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zhenders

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Re: Advice on Potential Withdrawal—Unique Situation

Postby zhenders » Wed Aug 31, 2016 1:40 am

Honestly undecided, I think the standard advice of retake (and wait if necessary) is absolutely, positively the right advice in your case. Especially considering these recent accolades, your chances of good scholarship money elsewhere are high. If you hit a 166, you can hit higher (especially if that was your first take). In my mind, with a 3.88, you're just not being sensible if you don't at least make an attempt at a 170+. a 3.88 and even a 169 could mean a full scholarship at NU/Cornell, partial scholarships elsewhere, and a 171+ could mean halfs or fulls. From a financial point of view it's the right decision.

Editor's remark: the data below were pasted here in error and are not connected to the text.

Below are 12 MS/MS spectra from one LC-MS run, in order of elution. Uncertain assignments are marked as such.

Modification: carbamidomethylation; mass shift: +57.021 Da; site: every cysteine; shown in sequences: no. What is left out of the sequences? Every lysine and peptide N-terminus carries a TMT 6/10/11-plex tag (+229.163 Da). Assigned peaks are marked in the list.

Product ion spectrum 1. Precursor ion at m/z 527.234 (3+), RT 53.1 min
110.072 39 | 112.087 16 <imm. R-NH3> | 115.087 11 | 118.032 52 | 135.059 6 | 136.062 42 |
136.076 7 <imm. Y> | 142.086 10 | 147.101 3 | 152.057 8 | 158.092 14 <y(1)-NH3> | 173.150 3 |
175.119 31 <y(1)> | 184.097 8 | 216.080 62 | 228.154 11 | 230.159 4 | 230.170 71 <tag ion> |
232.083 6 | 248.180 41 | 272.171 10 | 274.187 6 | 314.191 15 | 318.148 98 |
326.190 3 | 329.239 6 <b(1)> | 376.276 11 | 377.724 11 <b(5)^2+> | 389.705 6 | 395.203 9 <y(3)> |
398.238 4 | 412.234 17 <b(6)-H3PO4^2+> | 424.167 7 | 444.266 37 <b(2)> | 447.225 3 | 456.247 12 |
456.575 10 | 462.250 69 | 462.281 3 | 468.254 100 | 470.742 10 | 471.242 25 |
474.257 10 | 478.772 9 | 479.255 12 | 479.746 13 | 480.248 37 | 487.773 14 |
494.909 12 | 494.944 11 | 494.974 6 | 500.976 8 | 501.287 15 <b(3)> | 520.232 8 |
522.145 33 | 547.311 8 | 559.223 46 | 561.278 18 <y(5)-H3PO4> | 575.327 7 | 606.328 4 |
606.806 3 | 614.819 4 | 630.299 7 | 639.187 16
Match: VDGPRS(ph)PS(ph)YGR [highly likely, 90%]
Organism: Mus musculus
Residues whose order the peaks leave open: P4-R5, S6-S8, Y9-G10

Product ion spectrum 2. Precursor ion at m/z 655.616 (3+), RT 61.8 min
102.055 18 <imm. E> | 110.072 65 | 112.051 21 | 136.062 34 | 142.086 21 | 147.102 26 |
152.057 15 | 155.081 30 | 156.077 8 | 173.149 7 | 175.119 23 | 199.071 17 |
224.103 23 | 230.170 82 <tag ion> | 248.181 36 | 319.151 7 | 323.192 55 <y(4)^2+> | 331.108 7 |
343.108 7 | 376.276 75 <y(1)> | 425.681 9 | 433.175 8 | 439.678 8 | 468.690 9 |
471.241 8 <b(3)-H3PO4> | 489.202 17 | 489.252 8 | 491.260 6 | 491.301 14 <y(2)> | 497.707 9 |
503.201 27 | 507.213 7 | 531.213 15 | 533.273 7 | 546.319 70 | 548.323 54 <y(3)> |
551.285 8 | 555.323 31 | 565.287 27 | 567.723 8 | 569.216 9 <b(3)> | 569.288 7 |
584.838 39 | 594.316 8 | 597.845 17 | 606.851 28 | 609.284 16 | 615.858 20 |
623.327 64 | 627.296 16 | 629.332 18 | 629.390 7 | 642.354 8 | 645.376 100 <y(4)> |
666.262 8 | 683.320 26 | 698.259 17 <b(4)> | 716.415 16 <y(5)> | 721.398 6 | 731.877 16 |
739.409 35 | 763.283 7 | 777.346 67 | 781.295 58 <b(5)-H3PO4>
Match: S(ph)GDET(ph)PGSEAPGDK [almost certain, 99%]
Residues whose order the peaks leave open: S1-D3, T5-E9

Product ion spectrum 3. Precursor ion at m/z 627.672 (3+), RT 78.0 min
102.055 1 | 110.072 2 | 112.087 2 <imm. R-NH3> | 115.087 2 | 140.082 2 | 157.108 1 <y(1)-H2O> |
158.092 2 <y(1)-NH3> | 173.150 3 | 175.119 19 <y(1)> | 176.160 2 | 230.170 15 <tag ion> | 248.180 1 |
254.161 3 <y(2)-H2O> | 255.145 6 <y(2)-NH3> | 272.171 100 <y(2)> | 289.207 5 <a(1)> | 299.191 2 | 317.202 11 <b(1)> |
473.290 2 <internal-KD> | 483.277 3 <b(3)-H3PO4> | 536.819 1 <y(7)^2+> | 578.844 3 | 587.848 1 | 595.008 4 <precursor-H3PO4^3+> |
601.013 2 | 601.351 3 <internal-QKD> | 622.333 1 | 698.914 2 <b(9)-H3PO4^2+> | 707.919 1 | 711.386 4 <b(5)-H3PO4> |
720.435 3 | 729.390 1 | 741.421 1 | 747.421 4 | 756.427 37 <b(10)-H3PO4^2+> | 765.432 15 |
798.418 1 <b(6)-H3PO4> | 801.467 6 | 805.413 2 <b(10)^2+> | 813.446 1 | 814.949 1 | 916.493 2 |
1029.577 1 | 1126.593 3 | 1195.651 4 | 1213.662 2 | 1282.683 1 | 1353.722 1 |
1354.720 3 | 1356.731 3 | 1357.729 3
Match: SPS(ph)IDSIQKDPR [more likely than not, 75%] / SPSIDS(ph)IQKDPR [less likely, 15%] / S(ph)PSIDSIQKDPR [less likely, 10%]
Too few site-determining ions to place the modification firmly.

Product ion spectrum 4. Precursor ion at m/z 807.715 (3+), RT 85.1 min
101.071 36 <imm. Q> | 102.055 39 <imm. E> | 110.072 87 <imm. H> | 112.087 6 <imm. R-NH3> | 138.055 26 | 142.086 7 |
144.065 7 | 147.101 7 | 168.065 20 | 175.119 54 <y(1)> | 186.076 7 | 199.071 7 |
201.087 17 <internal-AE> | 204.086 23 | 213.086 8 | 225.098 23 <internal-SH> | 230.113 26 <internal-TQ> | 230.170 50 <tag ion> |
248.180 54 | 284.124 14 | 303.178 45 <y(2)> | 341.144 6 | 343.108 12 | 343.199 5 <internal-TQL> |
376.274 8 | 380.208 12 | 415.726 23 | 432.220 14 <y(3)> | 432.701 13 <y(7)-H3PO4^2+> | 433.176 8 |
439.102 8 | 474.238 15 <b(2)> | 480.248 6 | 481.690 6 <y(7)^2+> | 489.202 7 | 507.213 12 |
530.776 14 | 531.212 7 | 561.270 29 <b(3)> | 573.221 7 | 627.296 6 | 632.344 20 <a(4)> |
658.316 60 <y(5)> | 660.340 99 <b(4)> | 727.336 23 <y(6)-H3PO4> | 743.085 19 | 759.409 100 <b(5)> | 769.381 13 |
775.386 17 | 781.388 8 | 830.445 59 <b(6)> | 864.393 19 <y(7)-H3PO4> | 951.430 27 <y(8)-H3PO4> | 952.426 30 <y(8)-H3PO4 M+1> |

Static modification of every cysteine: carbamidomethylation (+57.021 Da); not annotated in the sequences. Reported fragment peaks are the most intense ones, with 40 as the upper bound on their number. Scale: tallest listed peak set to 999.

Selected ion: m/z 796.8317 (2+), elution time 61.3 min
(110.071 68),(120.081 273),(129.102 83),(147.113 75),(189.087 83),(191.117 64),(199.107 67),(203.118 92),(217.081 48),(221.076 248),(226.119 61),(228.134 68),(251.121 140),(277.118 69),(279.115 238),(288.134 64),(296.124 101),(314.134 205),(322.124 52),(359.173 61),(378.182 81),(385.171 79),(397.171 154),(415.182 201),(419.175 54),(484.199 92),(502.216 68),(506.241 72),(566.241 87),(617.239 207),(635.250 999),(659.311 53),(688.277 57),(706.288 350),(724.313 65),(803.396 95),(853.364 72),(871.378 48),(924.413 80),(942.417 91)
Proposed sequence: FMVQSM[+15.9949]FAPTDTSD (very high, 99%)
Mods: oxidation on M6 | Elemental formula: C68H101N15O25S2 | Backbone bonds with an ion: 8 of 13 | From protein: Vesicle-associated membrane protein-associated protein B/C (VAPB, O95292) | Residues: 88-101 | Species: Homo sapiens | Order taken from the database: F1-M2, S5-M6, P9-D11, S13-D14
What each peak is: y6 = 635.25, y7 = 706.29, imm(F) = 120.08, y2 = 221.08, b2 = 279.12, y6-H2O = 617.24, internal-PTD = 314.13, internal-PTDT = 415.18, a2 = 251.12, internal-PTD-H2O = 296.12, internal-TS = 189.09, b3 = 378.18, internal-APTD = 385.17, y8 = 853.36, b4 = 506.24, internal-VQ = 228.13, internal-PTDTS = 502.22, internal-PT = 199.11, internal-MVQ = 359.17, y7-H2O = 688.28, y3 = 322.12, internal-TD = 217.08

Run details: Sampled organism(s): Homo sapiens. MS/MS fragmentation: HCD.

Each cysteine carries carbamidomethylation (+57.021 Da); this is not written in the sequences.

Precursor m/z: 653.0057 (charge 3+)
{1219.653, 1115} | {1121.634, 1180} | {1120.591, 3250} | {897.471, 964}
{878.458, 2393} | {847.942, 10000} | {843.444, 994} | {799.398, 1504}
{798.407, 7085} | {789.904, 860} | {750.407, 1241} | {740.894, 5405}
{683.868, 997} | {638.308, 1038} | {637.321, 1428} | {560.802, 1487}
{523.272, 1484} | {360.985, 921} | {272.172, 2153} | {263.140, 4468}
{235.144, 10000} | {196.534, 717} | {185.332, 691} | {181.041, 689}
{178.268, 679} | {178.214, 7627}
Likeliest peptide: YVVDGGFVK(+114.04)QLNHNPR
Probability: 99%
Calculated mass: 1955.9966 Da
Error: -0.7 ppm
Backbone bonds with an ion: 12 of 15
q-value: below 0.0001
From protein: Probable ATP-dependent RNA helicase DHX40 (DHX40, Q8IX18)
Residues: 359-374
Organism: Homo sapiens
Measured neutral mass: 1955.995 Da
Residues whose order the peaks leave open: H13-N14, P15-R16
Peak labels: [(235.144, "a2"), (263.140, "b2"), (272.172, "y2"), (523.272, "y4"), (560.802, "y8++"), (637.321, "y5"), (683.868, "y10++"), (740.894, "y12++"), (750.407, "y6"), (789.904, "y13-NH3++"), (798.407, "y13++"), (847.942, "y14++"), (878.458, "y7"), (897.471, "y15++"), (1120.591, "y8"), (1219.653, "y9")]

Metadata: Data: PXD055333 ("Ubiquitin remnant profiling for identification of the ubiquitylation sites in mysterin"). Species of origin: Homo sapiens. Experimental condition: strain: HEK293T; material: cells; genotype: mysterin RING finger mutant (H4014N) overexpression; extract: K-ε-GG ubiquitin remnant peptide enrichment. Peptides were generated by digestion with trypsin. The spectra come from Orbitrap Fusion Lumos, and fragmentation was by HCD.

Not to mention, you have a manuscript to be polishing. Don't go to law school yet. LS will still be there for you. Live this bit of life first, then go to LS with $$$.

cavalier1138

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Re: Advice on Potential Withdrawal—Unique Situation

Postby cavalier1138 » Wed Aug 31, 2016 5:45 am

Just wanted to jump on the "retake" train, because it's a fun train to be on.

Seriously, that's what you need to do. The only word of warning I'd provide is that you are likely going to be crossing this T14 school off your future application list. It sounds like you're fine with that, so go retake the LSAT and get merit aid somewhere you actually want to go.